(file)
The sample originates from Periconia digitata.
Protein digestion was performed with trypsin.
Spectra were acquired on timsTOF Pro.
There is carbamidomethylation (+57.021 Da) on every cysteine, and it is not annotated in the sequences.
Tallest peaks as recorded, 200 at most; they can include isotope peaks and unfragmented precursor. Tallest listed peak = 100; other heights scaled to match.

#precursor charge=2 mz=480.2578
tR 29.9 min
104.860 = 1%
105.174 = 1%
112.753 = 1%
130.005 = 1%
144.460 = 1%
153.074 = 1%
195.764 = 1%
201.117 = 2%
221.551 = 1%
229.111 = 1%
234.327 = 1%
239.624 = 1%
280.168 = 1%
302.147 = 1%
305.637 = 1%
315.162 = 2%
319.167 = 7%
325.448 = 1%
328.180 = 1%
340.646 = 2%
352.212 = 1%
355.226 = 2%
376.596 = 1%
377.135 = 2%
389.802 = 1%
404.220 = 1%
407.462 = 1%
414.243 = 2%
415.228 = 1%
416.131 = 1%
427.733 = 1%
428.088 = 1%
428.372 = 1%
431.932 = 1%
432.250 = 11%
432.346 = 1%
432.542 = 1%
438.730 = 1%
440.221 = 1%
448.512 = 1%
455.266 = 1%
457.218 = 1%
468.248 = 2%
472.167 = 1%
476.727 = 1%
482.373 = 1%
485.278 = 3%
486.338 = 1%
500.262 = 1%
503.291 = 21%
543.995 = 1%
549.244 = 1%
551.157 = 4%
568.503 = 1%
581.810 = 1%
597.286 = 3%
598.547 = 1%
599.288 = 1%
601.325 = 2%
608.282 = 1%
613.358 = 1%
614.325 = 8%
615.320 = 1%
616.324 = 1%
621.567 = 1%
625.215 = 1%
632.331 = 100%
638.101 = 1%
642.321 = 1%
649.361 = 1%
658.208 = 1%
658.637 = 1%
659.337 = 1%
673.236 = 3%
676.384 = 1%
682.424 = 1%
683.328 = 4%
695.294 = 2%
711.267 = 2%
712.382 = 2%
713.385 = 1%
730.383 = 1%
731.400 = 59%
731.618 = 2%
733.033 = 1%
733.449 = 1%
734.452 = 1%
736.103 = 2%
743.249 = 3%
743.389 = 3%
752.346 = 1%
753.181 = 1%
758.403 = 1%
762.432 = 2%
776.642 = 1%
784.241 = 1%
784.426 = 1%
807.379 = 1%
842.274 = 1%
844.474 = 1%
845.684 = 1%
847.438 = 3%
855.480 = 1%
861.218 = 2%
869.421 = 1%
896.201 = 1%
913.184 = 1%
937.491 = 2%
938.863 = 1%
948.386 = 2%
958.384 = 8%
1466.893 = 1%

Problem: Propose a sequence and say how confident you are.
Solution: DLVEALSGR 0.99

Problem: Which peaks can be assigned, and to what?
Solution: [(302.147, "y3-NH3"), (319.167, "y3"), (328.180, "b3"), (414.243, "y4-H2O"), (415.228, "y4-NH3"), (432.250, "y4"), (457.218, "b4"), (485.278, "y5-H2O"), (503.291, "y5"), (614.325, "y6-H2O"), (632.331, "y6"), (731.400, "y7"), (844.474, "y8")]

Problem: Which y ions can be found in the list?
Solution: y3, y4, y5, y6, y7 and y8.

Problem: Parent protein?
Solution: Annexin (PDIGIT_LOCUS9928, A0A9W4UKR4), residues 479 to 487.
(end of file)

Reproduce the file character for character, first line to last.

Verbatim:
The sample originates from Periconia digitata.
Protein digestion was performed with trypsin.
Spectra were acquired on timsTOF Pro.
There is carbamidomethylation (+57.021 Da) on every cysteine, and it is not annotated in the sequences.
Tallest peaks as recorded, 200 at most; they can include isotope peaks and unfragmented precursor. Tallest listed peak = 100; other heights scaled to match.

#precursor charge=2 mz=480.2578
tR 29.9 min
104.860 = 1%
105.174 = 1%
112.753 = 1%
130.005 = 1%
144.460 = 1%
153.074 = 1%
195.764 = 1%
201.117 = 2%
221.551 = 1%
229.111 = 1%
234.327 = 1%
239.624 = 1%
280.168 = 1%
302.147 = 1%
305.637 = 1%
315.162 = 2%
319.167 = 7%
325.448 = 1%
328.180 = 1%
340.646 = 2%
352.212 = 1%
355.226 = 2%
376.596 = 1%
377.135 = 2%
389.802 = 1%
404.220 = 1%
407.462 = 1%
414.243 = 2%
415.228 = 1%
416.131 = 1%
427.733 = 1%
428.088 = 1%
428.372 = 1%
431.932 = 1%
432.250 = 11%
432.346 = 1%
432.542 = 1%
438.730 = 1%
440.221 = 1%
448.512 = 1%
455.266 = 1%
457.218 = 1%
468.248 = 2%
472.167 = 1%
476.727 = 1%
482.373 = 1%
485.278 = 3%
486.338 = 1%
500.262 = 1%
503.291 = 21%
543.995 = 1%
549.244 = 1%
551.157 = 4%
568.503 = 1%
581.810 = 1%
597.286 = 3%
598.547 = 1%
599.288 = 1%
601.325 = 2%
608.282 = 1%
613.358 = 1%
614.325 = 8%
615.320 = 1%
616.324 = 1%
621.567 = 1%
625.215 = 1%
632.331 = 100%
638.101 = 1%
642.321 = 1%
649.361 = 1%
658.208 = 1%
658.637 = 1%
659.337 = 1%
673.236 = 3%
676.384 = 1%
682.424 = 1%
683.328 = 4%
695.294 = 2%
711.267 = 2%
712.382 = 2%
713.385 = 1%
730.383 = 1%
731.400 = 59%
731.618 = 2%
733.033 = 1%
733.449 = 1%
734.452 = 1%
736.103 = 2%
743.249 = 3%
743.389 = 3%
752.346 = 1%
753.181 = 1%
758.403 = 1%
762.432 = 2%
776.642 = 1%
784.241 = 1%
784.426 = 1%
807.379 = 1%
842.274 = 1%
844.474 = 1%
845.684 = 1%
847.438 = 3%
855.480 = 1%
861.218 = 2%
869.421 = 1%
896.201 = 1%
913.184 = 1%
937.491 = 2%
938.863 = 1%
948.386 = 2%
958.384 = 8%
1466.893 = 1%

Problem: Propose a sequence and say how confident you are.
Solution: DLVEALSGR 0.99

Problem: Which peaks can be assigned, and to what?
Solution: [(302.147, "y3-NH3"), (319.167, "y3"), (328.180, "b3"), (414.243, "y4-H2O"), (415.228, "y4-NH3"), (432.250, "y4"), (457.218, "b4"), (485.278, "y5-H2O"), (503.291, "y5"), (614.325, "y6-H2O"), (632.331, "y6"), (731.400, "y7"), (844.474, "y8")]

Problem: Which y ions can be found in the list?
Solution: y3, y4, y5, y6, y7 and y8.

Problem: Parent protein?
Solution: Annexin (PDIGIT_LOCUS9928, A0A9W4UKR4), residues 479 to 487.